Heartfelt with Dr Melissa Walton-ShirleyView all posts »
ECG monitoring? The lack thereof--that's what's alarming!Mar 9, 2013 20:24 EST
Dr Marjorie Funk from the Yale School of Nursing was quoted in Shelley Wood's piece: "We know there have been a number of deaths reported, and we thought that a contributor to 'alarm fatigue' may be unnecessary ECGs. The number of false alarms is substantial, and if we could eliminate unnecessary monitoring, that could result in a higher proportion of clinically meaningful alarms and maybe a faster response time. This is a potential way to decrease sentinel events."
As a cardiologist, I could not disagree more.
I recall many years ago, entering the office of our late CEO DeWayne Moss, concerned because I'd just attended to an elderly patient with rapid atrial fibrillation. She was in florid pulmonary edema and by the nursing vital sign records, her heart rate had been elevated for hours. Since she was on the surgical floor, the nursing staff understandably expected mild tachycardia as a postsurgical norm, but in this case, whatever the substrate, she had crashed, narrowly avoiding a ventilator. A simple cardiac telemetry device would have heralded a change from normal sinus rhythm to atrial fibrillation many hours earlier and would likely have prevented the need for another three or four days of hospitalization.
Because of Dewayne's quick response to conversation and common sense, within just a few weeks, we had run multiple telemetry tracks all over the hospital. Remote monitoring devices were available to provide O2sat monitoring and other lifesaving information in those who were at the extremes of risk, ie, receiving high doses of pain medication, those with obvious sleep apnea due to body habitus, the elderly, the smokers, the frail, and of course, our cardiac patients who were having noncardiac procedures or other medical problems.
By far, throughout the course of my career, more patients have suffered from the lack of monitoring than from those suffering from "monitoring fatigue." As a matter of fact, I'm so pro monitor that I took great offense at this study. I think we should monitor folks who are just walking around Wal-Mart. As a matter of fact I do monitor folks walking around Wal-Mart — with off-site telemetry, event monitors, loops, and Holters. I monitor them (now say it with the same cadence of Dr. Seuss's Green Eggs and Ham): In their beds, in their yard, in their homes, near and far, in the store, at a bar, at their work, near and far — everywhere but the swimming pool and the shower. Grant you, these folks came with shortness of breath, chest pain, dizziness, syncope, palpitation, the entire spectrum of complaints, but every single day of the week, we obtain information that affects the health or longevity of at least one patient. Compare this population to those undergoing the stresses and rigors of an inpatient admission.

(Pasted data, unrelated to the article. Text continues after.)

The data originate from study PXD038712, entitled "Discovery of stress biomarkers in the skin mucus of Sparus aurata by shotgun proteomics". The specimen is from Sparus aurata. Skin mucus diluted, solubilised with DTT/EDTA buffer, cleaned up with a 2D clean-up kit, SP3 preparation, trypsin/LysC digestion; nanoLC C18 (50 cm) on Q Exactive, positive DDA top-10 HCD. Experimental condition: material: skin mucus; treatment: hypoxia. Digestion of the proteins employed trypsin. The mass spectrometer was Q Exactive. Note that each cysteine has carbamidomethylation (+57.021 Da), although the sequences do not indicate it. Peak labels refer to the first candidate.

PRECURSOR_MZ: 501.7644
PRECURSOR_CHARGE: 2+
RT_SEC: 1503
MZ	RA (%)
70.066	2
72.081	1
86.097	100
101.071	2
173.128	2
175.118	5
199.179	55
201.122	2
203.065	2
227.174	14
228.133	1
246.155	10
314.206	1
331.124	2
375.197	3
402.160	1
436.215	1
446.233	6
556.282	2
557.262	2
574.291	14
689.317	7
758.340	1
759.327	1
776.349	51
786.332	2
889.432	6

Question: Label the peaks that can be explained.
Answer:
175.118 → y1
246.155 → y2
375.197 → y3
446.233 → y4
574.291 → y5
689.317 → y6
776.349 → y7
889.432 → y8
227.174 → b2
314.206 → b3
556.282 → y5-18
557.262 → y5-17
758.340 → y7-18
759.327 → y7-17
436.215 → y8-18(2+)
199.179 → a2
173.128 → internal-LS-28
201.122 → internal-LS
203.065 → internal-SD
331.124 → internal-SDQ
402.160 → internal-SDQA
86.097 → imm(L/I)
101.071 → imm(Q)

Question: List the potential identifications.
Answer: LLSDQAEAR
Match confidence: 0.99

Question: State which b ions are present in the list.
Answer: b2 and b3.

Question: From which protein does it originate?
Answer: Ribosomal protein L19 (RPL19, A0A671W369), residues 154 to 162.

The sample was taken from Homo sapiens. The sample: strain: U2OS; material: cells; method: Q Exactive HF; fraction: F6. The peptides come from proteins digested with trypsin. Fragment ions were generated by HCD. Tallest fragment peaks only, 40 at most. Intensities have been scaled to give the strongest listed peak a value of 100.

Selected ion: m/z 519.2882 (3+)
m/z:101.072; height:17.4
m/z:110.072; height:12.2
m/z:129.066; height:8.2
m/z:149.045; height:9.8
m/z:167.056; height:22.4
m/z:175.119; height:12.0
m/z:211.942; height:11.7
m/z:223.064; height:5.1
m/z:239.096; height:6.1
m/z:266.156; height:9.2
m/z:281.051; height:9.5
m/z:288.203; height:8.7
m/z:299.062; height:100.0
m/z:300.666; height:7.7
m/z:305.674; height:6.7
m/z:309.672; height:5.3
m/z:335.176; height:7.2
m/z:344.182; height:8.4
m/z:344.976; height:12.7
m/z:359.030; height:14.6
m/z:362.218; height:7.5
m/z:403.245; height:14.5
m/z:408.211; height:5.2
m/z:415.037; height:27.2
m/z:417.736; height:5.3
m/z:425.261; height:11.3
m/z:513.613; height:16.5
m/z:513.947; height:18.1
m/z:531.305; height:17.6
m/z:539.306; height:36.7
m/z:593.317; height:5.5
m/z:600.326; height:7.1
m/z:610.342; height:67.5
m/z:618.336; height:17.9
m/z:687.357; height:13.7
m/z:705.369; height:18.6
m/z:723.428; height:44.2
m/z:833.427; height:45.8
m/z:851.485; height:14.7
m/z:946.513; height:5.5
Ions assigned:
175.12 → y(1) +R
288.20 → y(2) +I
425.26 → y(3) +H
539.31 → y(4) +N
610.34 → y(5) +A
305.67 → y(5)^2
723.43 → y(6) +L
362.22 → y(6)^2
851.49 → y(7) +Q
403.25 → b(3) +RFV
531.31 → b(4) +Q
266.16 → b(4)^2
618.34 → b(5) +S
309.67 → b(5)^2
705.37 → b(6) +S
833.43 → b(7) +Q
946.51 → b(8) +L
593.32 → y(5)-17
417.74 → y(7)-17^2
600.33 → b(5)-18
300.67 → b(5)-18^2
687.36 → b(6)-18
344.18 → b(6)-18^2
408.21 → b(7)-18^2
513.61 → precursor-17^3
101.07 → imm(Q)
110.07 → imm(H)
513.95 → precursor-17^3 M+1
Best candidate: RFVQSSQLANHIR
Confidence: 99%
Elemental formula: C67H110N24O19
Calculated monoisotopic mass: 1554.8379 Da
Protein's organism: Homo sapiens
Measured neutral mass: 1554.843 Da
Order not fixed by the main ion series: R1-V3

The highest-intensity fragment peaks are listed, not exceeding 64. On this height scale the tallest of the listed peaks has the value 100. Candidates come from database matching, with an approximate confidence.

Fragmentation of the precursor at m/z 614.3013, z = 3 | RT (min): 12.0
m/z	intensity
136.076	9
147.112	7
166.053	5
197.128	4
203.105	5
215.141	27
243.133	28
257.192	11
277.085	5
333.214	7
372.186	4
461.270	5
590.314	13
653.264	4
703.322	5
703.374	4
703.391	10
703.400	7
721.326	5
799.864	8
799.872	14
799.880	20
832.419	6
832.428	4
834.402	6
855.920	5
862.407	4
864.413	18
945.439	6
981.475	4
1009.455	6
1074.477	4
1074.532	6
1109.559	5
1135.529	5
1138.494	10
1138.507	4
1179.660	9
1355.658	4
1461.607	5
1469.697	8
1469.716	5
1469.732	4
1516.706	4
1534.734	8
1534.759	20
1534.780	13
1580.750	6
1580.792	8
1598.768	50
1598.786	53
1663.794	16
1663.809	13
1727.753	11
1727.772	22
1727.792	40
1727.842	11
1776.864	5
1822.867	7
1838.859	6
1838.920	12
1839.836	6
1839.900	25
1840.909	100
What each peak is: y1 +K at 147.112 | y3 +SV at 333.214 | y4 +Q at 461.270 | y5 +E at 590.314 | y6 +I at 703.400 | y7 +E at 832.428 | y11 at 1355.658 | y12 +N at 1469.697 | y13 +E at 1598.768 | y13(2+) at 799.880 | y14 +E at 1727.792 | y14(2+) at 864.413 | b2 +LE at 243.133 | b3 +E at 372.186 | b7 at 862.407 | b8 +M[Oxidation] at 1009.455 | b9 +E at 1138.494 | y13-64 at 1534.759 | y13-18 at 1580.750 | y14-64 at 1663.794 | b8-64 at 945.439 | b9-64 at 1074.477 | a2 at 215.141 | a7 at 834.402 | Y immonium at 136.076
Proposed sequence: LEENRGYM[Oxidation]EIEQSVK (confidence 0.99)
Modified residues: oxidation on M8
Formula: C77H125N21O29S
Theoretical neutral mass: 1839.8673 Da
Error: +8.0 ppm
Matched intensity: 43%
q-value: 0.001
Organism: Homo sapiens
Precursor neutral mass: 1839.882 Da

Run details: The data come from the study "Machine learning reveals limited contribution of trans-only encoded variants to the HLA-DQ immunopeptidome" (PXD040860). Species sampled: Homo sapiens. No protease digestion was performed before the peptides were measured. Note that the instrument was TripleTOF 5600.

There will be lost opportunities if facilities decrease the number of inpatients who are monitored. We don't just rejoice over the one in 1000 who are saved from V-fib. What if they are found to have intermittent atrial fibrillation, for instance? The CHA2DS2-VASc score is calculated; the patient is sent home on anticoagulation and avoids a stroke, almost by accident. What about asymptomatic ST elevation? In an old study, up to one-third of patients with a prior MI by echo had no recollection of pain or an event. We are blessed when ST changes are detected and appropriate therapies delivered as prevention. Any cardiovascular healthcare provider can surely relate to just how many people are saved in the long run (not nearly so often in the "short run") by arrhythmia detection.
As for the guidelines, we must ask ourselves regardless, "Who is really at risk of an occult arrhythmia?" According to a 2004 Circulation article, "Lifetime risks for development of AF are one in four for men and women 40 years of age and older. Lifetime risks for AF are high (one in six), even in the absence of antecedent congestive heart failure or myocardial infarction." In other words, if you are alive and an adult, you may be someone at risk.
The US spends $43 billion per year on stroke care. Doing our part to monitor patients in-hospital might significantly affect that cost, but more than that, quality of life; a concern that should trump all concerns. To prevent disaster, all we need to do in many instances is to use that monitoring system that's six feet above our patient's head as they lie in their hospital beds thinking all is well.
The answer is not fewer cardiac monitors. It's more monitor techs and better staffing. If hospital workers don't know the indications for a cardiac monitor, retrain. If they don't have time to keep up with all the alarms, the CEO should close the unit and send the patient somewhere else where they can be safe. Period. As healthcare providers, we must stave off the national trend to just get 'em in, get 'em out, and head 'em up, Rawhide! Our mission is to prevent, detect, and treat, not to just get them home safely and pray we can get them through the next 30 days.